Tim Montgomerie has some things to get off his chest on the arrival of Barack Obama in the UK in today’s cover article for The Spectator:
Nobody could describe Donald Trump as lacking in self-confidence, but the billionaire egomaniac is emotional jelly compared with King Barack. Even before he won the Nobel peace prize, Obama was telling America that his elevation to the presidency would be remembered as ‘the moment when the rise of the oceans began to slow’. He doesn’t have Mr Trump’s gold-plated helicopter, private jet, penthouse and yacht. But when it comes to self-reverence and sheer hauteur there is no one to beat him.
Someone who believes his political personality can reverse global warming will have no doubts about his ability to persuade the British people to stay in the European Union.
Sea level is known to have been rising steadily for 20,000 years, since the Last Glacial Maximum. To choose it in 2009 as the metric by which the healing power of the new US President should be measured, with a mere eight years to work his wonders, was, I aver, achingly dumb.
Cut to Judy Curry’s blog nine days ago. She’s delighted that her very own scientific society, the American Geophysical Union, has opted not to refuse further grants and donations from ExxonMobil. Under considerable pressure to take the other, more damning point of view. The catalyst for so much angry activism? A donation of $35,000 last year. Exxon’s turnover in 2015 was $259 billion. The estimated annual size of the ‘global climate change industry’ is $1.5 trillion.
So based on the AGU number the oil giant may not be trying very hard. And if it’s really been part of a 25-year-plus plot to sow doubt in the public mind about self-evident truths of climate, the conspiracy has to be viewed as a colossal failure. $1.5 trillion a year’s worth and counting. And, while we’re at it, the charge that extreme libertarians are at the heart of diabolical opposition to the angels of climate light also needs to face the $1.5tn. If you think this number may be a tad much, given current uncertainties in climate science, including societal impacts, guess what? You’re another right-wing libertarian loser. Let’s make it $3 trillion a year and fast.
My word for what we’re being asked to believe in both cases is ‘moronic’. Not that all those selling such pap are morons. Some are much worse than that. Orwell’s torturer demanding that 2 plus 2 makes 5 doesn’t care about the truth of the assertion, just the humiliation and brokenness of the prisoner. Not what we’d really want our idealistic young people to be imitating.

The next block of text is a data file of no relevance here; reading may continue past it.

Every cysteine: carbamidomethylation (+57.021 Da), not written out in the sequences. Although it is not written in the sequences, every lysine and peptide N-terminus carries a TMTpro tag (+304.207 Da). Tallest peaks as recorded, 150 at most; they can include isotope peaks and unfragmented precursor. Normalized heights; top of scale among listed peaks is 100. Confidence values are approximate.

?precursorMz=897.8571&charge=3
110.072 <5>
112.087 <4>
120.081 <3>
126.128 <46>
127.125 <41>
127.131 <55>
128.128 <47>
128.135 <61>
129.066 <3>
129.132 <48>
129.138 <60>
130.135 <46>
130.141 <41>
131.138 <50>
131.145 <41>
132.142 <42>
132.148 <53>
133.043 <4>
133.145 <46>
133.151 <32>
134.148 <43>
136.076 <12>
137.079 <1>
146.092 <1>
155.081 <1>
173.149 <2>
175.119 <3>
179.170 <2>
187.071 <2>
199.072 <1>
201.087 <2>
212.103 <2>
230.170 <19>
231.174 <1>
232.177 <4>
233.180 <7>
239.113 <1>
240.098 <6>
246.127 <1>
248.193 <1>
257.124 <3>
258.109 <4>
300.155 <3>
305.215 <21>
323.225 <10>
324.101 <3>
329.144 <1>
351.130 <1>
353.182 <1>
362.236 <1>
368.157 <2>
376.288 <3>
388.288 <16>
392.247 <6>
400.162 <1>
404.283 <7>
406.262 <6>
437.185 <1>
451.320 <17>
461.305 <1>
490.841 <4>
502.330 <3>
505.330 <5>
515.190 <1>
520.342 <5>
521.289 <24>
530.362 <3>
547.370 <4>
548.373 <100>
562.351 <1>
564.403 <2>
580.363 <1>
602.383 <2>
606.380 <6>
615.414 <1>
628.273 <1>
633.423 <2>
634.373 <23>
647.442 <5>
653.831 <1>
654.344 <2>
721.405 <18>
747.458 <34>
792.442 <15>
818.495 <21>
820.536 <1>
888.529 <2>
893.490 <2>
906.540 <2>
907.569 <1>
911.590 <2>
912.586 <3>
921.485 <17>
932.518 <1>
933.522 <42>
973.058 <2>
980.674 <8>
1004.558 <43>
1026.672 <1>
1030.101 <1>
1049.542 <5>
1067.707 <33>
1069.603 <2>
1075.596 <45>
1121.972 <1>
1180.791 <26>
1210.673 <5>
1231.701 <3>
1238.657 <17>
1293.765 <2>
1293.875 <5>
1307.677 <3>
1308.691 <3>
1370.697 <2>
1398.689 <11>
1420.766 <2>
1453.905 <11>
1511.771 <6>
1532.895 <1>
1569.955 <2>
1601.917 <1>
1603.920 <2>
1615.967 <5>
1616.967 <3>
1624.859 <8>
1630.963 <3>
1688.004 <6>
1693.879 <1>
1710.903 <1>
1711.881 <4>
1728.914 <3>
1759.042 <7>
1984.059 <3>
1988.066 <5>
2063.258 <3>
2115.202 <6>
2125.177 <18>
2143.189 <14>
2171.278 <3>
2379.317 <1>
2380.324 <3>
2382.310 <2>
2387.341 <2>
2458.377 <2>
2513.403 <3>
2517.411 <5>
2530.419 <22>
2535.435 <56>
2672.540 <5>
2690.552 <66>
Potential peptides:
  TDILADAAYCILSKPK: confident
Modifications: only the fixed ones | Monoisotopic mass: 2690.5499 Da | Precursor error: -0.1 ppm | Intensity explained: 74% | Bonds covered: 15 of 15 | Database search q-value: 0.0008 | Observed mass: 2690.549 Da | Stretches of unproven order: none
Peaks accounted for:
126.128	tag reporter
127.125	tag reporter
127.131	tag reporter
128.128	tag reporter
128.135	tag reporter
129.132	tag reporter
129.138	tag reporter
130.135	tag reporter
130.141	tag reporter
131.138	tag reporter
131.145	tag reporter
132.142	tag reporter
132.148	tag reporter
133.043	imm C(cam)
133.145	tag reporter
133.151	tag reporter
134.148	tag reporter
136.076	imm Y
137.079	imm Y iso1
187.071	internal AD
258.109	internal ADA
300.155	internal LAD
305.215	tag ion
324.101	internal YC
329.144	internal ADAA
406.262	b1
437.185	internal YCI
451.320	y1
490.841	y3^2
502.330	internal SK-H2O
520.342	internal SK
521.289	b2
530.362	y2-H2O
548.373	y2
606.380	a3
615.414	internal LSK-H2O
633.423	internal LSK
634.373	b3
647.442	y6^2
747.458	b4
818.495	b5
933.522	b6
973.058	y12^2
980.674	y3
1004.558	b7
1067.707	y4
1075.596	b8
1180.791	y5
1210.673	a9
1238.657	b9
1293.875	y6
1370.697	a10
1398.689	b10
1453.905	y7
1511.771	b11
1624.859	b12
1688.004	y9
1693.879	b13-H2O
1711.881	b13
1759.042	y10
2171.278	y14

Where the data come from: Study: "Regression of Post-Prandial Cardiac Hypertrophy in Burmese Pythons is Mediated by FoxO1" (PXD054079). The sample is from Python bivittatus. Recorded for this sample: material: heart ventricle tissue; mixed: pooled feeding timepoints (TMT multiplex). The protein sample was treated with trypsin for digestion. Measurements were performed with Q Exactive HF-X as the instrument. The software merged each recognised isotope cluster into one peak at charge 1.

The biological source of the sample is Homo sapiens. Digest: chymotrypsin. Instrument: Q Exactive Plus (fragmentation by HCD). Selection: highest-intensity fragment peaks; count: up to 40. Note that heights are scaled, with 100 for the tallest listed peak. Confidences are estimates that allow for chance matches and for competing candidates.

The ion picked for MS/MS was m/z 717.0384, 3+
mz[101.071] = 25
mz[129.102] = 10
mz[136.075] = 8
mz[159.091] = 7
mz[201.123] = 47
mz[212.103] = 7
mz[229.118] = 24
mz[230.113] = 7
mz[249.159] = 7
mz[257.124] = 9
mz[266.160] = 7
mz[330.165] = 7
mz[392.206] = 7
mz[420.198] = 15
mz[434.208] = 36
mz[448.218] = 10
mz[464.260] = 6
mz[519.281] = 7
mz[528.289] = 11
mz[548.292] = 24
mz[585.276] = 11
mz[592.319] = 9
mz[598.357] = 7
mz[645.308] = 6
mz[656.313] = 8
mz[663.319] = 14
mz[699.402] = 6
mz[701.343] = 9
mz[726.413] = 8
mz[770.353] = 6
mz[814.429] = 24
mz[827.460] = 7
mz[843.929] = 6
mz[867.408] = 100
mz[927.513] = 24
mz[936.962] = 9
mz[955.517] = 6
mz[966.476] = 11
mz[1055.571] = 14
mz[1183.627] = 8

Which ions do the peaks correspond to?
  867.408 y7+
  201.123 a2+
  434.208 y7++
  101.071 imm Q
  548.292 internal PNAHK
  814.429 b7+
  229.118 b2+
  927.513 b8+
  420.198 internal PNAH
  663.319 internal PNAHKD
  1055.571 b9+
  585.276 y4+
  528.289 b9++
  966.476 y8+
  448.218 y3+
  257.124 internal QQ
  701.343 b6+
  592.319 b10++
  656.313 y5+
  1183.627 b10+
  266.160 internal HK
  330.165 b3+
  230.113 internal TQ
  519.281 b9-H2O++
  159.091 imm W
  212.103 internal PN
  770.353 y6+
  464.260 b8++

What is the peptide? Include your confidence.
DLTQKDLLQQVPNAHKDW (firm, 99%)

Words of glimmers of hope
As I was considering re-entry into the world of climate blogging at the end of last month two phrases from popular culture hit me hard within a 24-hour period. It’s taken a while to decode what’s what with these but I think I may now be able to say something vaguely useful.
Steven Spielberg’s film Bridge of Spies is easily my favourite since The Lives of Others around ten years ago. That romantic East German connection. Near the start of the film alleged Russian spy Rudolf Abel meets his US lawyer for the first time, who we’ll call Tom Hanks. Hanks explains that everyone else apart from him wants to see Abel sent to the electric chair. His new client takes all this in calmly, leading to a major motif for the film being introduced:
Hanks: You don’t seem alarmed.
Abel: Would it help?
Strangely enough this isn’t repeated here with climate alarmists in view but despondent sceptics. Clive James has the number of the other lot’s fear of death skewing things for themselves and humanity. I can’t improve on that. Of course if some of our opponents could achieve Abel’s supreme rationality in the face of highly adverse circumstances (as they see it) all the better. But the more I’ve thought about it it’s the despair of sceptics that the communist antihero is helping me with.
Because behind the moronic we meet every day in climate is something ruthless and inhumane, despite all its pretensions. Something winning to the tune of $1.5 trillion a year yet determined to make illegal even the faintest vestiges of dissent.
Yet Abel’s attitude is the right one. It doesn’t help to be alarmed.
As well as watching one film courtesy of Amazon I was reading their Kindle version of “The Fully Authorised History of I’m Sorry I Haven’t a Clue”. Indian giant Tata feeling the need to give up on the Port Talbot steelworks was the big (and tragic) news of the day. I got to the page introducing Humphrey Lyttelton, in a bio panel, like major Oxbridge comic figures like Cleese, Brooke-Taylor and co before him:
There’s Humph’s political baptism while working at Port Talbot steelworks, making the privileged Eton boy a lifelong ‘romantic socialist’. Then the Second World War butts in …
I’d read that before about Humph but forgotten it was at Port Talbot that his political affections were formed. Stunned, I felt the crying and ongoing need for compassion.
The Left has largely bought into the moronic in climate. But compassion – not least for those without electricity, as well as those losing their livelihoods at a plant in Wales that uses the same amount of power per day as the city of Bristol – is surely a crucial ingredient for restoring climate good sense.
And for realising what’s more important than climate. The story behind my current pinned tweet had such an impact partly because the young Yazidi boy reminded me of my son at that age. He has two sisters who I’m glad to say are thriving with all the blessings of the West. But, whatever some foreign policy leaders say, in their moronic way, this one photo screams that climate isn’t the most important thing. Not even close.